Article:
A team of scientists, including experts from the University of Adelaide, suggest that reliance on modern irrigation technologies as a water-use efficiency strategy is a ‘zombie idea’ – one that persists no matter how much evidence is thrown against it.
In a paper in Environmental Research Letters, the international research team reviewed more than 200 supporting research articles and found technology adoption as a water-saving method for improving irrigation efficiency is ineffective, and can actually worsen water scarcity.
“This is because, while water may be saved per hectare on a farm, it typically encourages taking those water savings and putting them back into production, thus there are no ‘savings’ from the total water use equation,” said co-author Associate Professor Adam Loch, at the University of Adelaide’s Centre for Global Food and Resources.
“It’s an idea that sounds logical, but a hard look at the data shows just the opposite. Water-use efficiency investments can actually increase local water consumption and contribute to aquifer depletion.
“We’ve known this for decades, but despite such knowledge this idea persists and flourishes.”
The paper identifies several reasons why, in the face of contrary evidence, the idea that modern application technology (e.g. drip irrigation) saves water consumption persists, including beliefs and prior decisions that are hard to reverse.
“We continually fail to understand the limitations of technology, which at best may only achieve a 10-20 per cent saving under ideal conditions, and where saved water is often placed into new production.” Associate Professor Adam Loch, Environment Institute member.
The researchers suggest, some of the key players who continually support the ‘zombie idea’ include those who sell water-use efficiency equipment; politicians who prefer simple popularist solutions; and donor organisations who want easy investable options, rather than dealing with hard and unpopular choices.
“It may be easy for some of these groups to champion water-use efficiency, but they don’t have to carry the can when it fails to deliver real savings long-term,” said Associate Professor Loch.
“We continually fail to understand the limitations of technology, which at best may only achieve a 10-20 per cent saving under ideal conditions, and where saved water is often placed into new production,” said Dr David Adamson, co-author from the University of Adelaide’s Centre for Global Food and Resources.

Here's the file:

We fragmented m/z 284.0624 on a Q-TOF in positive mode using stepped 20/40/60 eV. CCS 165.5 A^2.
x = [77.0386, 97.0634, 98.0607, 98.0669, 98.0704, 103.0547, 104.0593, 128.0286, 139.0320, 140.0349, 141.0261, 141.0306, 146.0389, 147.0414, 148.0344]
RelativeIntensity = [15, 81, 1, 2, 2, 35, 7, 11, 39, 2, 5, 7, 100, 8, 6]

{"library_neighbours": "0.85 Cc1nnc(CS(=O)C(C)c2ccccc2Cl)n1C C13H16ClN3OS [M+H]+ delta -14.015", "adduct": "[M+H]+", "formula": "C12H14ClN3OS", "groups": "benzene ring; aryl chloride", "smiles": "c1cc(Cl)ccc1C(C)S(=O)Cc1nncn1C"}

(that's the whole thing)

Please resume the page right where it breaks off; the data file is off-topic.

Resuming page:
“Most farmers don’t choose to invest in these technologies without financial assistance like subsidies because they know the limits of these systems and their capacity to permit further benefits.”
This result has been consistently observed around the globe, and it’s a growing concern in arid regions that have tapped their non-renewable fossil aquifer supplies (deep underground reserves of water) to maintain farm production.
“It’s an unfortunate and ‘inconvenient truth’ that modernisation, touted as a boom for greater water efficiency, isn’t saving water as far as our aquifers, or indeed our rivers are concerned,” said Dr Adamson.
So, why do some governments continue to promote drip-irrigation? The authors suggest several reasons, among them corporate incentives to sell equipment and the fact that farmers genuinely appreciate the subsidies (as much as 90 per cent in some places) provided by governments.
“Subsidies may help them switch to higher-value perennial crops (like almonds), and increase local production without understanding the risk of future water scarcity due to droughts and climate change,” said Dr Adamson.
“That’s great for these farmers in the short-term. But it exposes them to greater vulnerability and debt when droughts occur and droughts are expected to become more frequent in the future.”
Associate Professor Loch said while the recent evidence that increased irrigation efficiency tends to increase water consumption continues to be ignored, the reliability of future water supply is declining.
“We need to spread the word that modernisation and other subsidised investments in irrigation, aren’t the silver bullet to conserving water and sustaining our agricultural production systems into the future.”
In their research, the team outline a plan for future water-saving interventions. The plan includes properly accounting for water use before an intervention as well as after it to measure savings accurately, engaging with engineers to better appreciate modernisation limits, and informing downstream users of how they will be affected to ensure changes are reasonable and positive.
“Finally, being ready to implement these changes during the next shock (e.g. drought), when stakeholders will be less resistant to change, may finally put this zombie idea to rest,” Associate Professor Loch said.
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